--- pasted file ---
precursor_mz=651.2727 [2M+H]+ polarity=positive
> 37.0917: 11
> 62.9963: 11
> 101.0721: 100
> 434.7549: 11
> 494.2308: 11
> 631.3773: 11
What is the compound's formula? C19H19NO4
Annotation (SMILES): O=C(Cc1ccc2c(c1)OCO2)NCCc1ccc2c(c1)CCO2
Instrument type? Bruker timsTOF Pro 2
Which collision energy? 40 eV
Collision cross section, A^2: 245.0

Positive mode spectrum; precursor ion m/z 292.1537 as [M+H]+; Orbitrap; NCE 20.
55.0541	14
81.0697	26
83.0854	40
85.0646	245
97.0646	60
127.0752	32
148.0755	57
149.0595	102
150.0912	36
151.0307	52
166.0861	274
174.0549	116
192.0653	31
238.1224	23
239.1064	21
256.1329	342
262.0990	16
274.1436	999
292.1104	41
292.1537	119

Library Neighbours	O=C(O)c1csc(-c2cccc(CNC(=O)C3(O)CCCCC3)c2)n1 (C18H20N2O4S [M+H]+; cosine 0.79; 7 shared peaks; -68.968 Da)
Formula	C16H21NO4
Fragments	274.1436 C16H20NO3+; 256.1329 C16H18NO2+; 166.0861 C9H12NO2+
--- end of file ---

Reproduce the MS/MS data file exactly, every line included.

precursor_mz=651.2727 [2M+H]+ polarity=positive
> 37.0917: 11
> 62.9963: 11
> 101.0721: 100
> 434.7549: 11
> 494.2308: 11
> 631.3773: 11
What is the compound's formula? C19H19NO4
Annotation (SMILES): O=C(Cc1ccc2c(c1)OCO2)NCCc1ccc2c(c1)CCO2
Instrument type? Bruker timsTOF Pro 2
Which collision energy? 40 eV
Collision cross section, A^2: 245.0

Positive mode spectrum; precursor ion m/z 292.1537 as [M+H]+; Orbitrap; NCE 20.
55.0541	14
81.0697	26
83.0854	40
85.0646	245
97.0646	60
127.0752	32
148.0755	57
149.0595	102
150.0912	36
151.0307	52
166.0861	274
174.0549	116
192.0653	31
238.1224	23
239.1064	21
256.1329	342
262.0990	16
274.1436	999
292.1104	41
292.1537	119

Library Neighbours	O=C(O)c1csc(-c2cccc(CNC(=O)C3(O)CCCCC3)c2)n1 (C18H20N2O4S [M+H]+; cosine 0.79; 7 shared peaks; -68.968 Da)
Formula	C16H21NO4
Fragments	274.1436 C16H20NO3+; 256.1329 C16H18NO2+; 166.0861 C9H12NO2+